When you balance it out both Green Bay and Seattle turned the ball over. Four times for Seattle and four for Green Bay. What becomes the common denominator? If both teams turn the ball over then what's the deciding factor on who's going to win the game?

Seattle, like New England, knew what was at stake and was not going to be denied its victory. Seattle played at a faster tempo than Green Bay. The Packers look very perfunctory in their performance.

The deciding factor is players. The players from those other teams wanted it more. Their desire to win was greater. Yes, we all want to win but what's the cost that we're willing to pay?

Jerramy Stevens was getting booed the entire game. Did that stop his determination? No, he made a key catch in a pivotal situation to give his team the lead. Did Matt Hasselbeck put his head in the dirt (snow) when things weren't going his way in the first half? No, he came back in the second half and showed the country what quarterbacks do when the chips are down. There was one drive in the first half where the Packers had third and goal inside Seattle five yard line, the offense motioned to an empty backfield set, and Brett had a chance to make a completion to his receiver coming across the middle running wide open for a touchdown, but Brett hurried the throw for an incompletion.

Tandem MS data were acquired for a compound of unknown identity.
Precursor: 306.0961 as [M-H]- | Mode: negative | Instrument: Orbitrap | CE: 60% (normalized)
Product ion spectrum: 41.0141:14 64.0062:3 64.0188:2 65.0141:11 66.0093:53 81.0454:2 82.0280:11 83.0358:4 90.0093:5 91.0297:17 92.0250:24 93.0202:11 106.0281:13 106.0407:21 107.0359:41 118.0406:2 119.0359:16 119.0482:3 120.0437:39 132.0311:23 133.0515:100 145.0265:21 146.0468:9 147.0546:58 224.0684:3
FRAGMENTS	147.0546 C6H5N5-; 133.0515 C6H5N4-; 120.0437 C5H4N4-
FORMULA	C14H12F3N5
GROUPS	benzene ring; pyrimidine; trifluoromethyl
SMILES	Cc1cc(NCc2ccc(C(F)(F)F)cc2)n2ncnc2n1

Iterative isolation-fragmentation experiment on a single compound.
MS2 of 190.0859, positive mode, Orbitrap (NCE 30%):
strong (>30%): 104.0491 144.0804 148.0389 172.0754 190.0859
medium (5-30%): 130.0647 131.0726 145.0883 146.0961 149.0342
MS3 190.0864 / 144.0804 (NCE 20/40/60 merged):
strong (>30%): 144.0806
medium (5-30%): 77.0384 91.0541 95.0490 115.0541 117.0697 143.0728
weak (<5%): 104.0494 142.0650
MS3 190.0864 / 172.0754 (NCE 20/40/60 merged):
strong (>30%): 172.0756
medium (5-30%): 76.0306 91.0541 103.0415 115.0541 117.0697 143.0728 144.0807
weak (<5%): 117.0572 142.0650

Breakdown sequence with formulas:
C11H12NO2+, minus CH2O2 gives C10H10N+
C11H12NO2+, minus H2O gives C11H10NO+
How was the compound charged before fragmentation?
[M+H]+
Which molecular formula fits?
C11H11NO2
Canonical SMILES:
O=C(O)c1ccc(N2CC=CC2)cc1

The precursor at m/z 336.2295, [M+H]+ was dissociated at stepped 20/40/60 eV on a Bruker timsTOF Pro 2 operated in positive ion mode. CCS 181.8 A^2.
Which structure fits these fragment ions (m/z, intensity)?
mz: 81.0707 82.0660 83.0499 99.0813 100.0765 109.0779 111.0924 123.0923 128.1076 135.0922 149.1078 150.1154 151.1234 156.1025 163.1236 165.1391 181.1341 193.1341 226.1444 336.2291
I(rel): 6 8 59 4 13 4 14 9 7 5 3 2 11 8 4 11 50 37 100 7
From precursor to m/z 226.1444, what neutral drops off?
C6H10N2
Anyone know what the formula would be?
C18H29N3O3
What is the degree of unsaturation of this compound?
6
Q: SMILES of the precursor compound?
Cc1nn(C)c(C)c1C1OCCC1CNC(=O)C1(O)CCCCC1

If you want to win big games on the road then the quarterback has to make those types of plays. Were there other opportunities for players to make plays throughout the game? Yes. In order for teams to win games when both teams aren't playing at the top of their game then you have to execute the little things as close to perfection as you can. Key plays have to be made in key situations and it's the player's reasonability to make them.

In my opinion Green Bay lost this game because Seattle's players wanted it more than Green Bay's did. Again I know everyone wants to win, but how much are you willing to sacrifice for victory?

Ken Stills

Editor's note: Ken Stills played safety for the Packers from 1985-89. E-mail Ken at